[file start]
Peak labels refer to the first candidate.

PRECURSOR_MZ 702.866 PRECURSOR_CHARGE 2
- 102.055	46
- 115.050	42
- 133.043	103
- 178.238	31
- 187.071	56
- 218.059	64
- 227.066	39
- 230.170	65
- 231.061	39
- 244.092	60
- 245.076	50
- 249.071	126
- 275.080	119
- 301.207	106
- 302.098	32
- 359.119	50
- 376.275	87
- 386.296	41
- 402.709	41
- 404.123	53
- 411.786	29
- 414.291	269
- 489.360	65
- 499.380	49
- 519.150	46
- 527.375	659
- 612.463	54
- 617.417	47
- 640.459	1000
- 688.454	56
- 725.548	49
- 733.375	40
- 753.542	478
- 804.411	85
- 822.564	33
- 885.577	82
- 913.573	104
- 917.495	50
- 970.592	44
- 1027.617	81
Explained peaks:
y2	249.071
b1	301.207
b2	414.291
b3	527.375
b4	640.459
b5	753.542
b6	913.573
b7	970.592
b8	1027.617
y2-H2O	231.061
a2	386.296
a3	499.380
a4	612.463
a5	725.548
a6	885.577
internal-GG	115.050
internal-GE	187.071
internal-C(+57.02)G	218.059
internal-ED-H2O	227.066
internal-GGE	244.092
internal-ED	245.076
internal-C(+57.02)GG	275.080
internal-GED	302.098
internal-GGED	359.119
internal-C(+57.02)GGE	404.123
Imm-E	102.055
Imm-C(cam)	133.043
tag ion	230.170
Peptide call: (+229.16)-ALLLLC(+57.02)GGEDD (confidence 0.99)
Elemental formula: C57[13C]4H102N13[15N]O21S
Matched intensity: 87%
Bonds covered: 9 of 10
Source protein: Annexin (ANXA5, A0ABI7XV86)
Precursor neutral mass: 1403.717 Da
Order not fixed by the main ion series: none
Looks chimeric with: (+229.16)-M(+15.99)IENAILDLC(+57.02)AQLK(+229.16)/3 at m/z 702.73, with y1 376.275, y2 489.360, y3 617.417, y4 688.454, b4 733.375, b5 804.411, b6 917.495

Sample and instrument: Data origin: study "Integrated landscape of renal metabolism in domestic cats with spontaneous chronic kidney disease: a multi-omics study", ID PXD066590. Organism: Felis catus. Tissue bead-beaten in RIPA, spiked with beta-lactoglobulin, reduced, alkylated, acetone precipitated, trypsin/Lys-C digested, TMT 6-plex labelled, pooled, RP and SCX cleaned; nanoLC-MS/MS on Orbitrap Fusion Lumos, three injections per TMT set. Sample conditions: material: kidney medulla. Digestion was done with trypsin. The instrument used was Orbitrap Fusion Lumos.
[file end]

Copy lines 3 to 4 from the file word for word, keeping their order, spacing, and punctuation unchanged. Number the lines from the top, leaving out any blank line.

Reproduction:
- 102.055	46
- 115.050	42